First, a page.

The Knight and the Teddy Bear

Sir Gwaine raised his weary eyes to gaze blearily at the woods in front of him. The light was beginning to fade as evening approached, but the trees ahead seemed to be less dense, and he wondered if there might be a town or village up ahead. He hoped so. After a couple weeks of solitary questing, he could certainly go for a few tankards of mead, a hot meal that wasn’t a result of foraging in the forest, and a warm, comfortable bed.

The young knight snorted. A comfortable bed. What good was a comfortable bed when your slumber was broken by nightmares? Ever since Morgana’s latest attack on Camelot, during which he’d been captured and tortured for information–which, of course, he hadn’t given–Sir Gwaine had been tormented by hideous nightmares that jarred him awake in the wee hours of the morning,┬áleaving him unable to go┬áback to sleep. Gaius had given him sleeping draughts, but they had had no effect. Oh, of course, they had allowed him to fall asleep almost immediately after taking them, but the nightmares continued every night, leaving him so exhausted he could barely function the next day. Part of the reason he had gone on this quest was to get away from the castle and from Camelot to see if a change of scene would help his situation.

But it had not. Now he was on his way back to Camelot, his quest incomplete, and his sleep still tormented. He had no desire to face the taunts of his companions, no matter how good-natured, about his inability to complete even a simple quest. As his horse made its way out of the woods, he spied what he had hoped to see, a small town just up ahead. He let out a relieved breath, and even his horse perked up as though he knew that rest lay ahead. Sir Gwaine patted the animal’s broad neck and said wearily, “I see it too, Gringolet. We will rest well tonight.” At least you will, he thought darkly.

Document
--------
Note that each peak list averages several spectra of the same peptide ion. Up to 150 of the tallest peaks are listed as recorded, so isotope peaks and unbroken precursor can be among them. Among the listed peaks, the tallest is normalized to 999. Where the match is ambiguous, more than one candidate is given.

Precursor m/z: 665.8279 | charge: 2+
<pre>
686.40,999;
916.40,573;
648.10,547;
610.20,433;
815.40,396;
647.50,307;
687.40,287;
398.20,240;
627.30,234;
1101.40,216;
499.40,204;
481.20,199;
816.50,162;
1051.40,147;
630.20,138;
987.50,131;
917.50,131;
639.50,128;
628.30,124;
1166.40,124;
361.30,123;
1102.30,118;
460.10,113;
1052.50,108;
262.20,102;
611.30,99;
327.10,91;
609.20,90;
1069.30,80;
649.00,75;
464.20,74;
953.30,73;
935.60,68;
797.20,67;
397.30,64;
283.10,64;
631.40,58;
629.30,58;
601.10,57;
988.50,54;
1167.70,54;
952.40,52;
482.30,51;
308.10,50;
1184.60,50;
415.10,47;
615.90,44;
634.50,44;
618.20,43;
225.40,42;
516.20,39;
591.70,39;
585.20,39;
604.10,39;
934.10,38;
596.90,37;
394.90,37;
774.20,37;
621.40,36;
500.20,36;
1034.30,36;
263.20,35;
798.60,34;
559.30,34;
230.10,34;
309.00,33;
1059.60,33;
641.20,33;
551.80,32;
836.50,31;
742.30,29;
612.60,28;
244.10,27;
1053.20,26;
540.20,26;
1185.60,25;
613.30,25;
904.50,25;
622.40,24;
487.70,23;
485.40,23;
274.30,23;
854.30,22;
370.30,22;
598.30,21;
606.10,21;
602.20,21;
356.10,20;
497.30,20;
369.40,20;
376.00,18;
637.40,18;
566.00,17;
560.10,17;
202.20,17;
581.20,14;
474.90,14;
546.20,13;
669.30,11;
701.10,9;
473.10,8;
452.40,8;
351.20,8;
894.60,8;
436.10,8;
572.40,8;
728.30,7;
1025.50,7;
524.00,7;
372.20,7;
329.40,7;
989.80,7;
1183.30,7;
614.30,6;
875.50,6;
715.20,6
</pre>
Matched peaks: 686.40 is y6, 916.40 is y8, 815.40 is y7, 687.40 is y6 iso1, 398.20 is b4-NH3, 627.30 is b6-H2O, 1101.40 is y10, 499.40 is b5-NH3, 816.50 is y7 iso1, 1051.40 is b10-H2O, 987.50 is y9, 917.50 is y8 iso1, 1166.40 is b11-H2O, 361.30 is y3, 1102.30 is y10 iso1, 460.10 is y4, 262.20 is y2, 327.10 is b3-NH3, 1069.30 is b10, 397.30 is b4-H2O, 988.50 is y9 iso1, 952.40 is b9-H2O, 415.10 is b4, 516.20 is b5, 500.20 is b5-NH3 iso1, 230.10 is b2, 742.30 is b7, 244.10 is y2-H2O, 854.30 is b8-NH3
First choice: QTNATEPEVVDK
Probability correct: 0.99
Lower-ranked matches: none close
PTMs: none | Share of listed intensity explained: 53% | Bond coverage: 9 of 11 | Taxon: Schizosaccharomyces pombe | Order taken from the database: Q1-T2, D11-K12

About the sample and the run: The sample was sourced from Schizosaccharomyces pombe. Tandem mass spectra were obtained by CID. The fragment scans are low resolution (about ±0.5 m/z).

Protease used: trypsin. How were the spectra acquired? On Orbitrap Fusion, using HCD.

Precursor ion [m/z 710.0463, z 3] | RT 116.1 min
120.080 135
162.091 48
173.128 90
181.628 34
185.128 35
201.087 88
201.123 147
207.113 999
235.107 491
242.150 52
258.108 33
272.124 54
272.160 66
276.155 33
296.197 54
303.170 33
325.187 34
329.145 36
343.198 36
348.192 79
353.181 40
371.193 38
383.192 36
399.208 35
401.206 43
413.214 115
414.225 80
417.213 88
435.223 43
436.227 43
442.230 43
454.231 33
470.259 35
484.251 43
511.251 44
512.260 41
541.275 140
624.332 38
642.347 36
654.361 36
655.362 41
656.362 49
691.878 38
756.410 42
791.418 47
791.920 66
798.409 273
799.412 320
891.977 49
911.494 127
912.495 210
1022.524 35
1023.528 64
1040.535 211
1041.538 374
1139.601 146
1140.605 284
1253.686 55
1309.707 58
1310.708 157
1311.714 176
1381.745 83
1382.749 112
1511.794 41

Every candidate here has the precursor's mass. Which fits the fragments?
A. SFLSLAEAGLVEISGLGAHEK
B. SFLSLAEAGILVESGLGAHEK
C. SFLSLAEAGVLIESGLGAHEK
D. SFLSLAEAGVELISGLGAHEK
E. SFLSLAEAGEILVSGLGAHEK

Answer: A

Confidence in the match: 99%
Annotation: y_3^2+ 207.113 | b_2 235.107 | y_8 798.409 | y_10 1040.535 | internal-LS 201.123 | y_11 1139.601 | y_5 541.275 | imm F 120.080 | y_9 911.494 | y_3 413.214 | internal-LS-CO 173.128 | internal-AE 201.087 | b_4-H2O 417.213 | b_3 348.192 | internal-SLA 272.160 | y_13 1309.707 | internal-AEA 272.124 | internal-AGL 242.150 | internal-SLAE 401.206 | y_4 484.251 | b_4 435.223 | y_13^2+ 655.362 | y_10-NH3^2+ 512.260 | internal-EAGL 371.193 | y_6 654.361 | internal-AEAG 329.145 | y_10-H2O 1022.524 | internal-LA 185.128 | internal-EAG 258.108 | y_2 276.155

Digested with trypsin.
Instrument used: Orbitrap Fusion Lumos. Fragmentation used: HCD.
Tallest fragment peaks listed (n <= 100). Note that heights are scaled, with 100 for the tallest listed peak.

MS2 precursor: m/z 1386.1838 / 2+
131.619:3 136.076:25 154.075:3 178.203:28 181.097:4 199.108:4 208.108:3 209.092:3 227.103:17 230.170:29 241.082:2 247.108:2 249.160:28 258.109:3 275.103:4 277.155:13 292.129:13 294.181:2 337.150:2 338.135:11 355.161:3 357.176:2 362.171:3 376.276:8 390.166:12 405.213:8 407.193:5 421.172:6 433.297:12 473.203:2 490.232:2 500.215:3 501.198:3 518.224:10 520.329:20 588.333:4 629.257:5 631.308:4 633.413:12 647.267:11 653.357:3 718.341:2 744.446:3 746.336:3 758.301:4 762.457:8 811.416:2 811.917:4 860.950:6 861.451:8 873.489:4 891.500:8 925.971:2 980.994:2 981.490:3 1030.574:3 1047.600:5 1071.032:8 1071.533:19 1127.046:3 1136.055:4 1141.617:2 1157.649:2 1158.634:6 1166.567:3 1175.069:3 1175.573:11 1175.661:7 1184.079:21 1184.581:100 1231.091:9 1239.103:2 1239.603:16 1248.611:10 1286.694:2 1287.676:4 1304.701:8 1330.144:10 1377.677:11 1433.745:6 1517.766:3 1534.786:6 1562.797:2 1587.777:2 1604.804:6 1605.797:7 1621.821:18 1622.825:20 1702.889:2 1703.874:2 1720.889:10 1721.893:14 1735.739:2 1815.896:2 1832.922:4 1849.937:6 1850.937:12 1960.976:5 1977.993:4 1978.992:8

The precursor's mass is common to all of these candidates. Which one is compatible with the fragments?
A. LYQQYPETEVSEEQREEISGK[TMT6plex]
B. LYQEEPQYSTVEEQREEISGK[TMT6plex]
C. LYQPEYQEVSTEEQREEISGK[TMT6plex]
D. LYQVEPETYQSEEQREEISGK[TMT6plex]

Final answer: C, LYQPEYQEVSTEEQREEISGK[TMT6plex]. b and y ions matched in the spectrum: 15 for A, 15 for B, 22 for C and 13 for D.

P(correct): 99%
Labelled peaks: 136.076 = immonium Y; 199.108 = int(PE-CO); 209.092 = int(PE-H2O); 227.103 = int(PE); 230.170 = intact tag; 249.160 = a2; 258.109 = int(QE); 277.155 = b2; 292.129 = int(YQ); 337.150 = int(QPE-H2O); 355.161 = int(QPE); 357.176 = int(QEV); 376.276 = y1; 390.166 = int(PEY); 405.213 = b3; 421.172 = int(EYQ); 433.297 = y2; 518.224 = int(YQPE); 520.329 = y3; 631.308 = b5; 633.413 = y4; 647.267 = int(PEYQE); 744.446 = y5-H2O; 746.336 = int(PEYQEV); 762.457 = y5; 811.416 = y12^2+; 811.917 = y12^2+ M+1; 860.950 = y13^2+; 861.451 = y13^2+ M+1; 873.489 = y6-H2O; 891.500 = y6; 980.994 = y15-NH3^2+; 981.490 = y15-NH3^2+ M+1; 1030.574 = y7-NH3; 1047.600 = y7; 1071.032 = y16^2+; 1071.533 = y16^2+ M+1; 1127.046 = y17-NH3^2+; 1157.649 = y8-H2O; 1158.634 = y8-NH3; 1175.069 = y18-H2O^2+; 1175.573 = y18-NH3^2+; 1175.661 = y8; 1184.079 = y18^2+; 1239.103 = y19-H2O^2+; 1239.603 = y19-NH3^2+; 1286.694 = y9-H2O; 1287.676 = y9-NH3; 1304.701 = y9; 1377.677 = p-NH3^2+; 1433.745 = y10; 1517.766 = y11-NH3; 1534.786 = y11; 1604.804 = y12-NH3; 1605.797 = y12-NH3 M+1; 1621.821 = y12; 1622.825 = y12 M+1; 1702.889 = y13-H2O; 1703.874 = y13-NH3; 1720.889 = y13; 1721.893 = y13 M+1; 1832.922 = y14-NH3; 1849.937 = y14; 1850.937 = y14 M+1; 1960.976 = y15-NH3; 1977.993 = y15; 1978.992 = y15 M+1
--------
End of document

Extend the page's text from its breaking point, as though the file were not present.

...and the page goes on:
As he rode slowly into the town, many of the residents eyed him suspiciously, wondering if he came in peace and if he were alone. He nodded amicably, trying to reassure them, but most cowered into doorways or gathered their children close, hoping he would continue on his way. Suddenly a chubby little girl with straggling braids and a dirt-streaked face broke free from her mother’s grasp and ran to Sir Gwaine’s side. She tugged on his boot and then held something up to him and said sweetly, “You thleepy, you need teddy.”

Sir Gwaine smiled and took the thing the little girl offered. He looked at it curiously; it was the strangest thing he had ever seen. It resembled a bear, was made of burlap, and was soft like a pillow. He turned his eyes to the little girl and smiled before saying softly, “Yes, I am quite sleepy.” He held up the teddy and asked, “What is this?”

Just then, the girl’s mother rushed forward to snatch away the teddy and gather her child to her. She apologized to Sir Gwaine and chastised her daughter, “Now, Lydia, a knight of Camelot doesn’t need a teddy to help him sleep. Come away and don’t bother him.” She pulled her protesting daughter away from Sir Gwaine, afraid of offending him.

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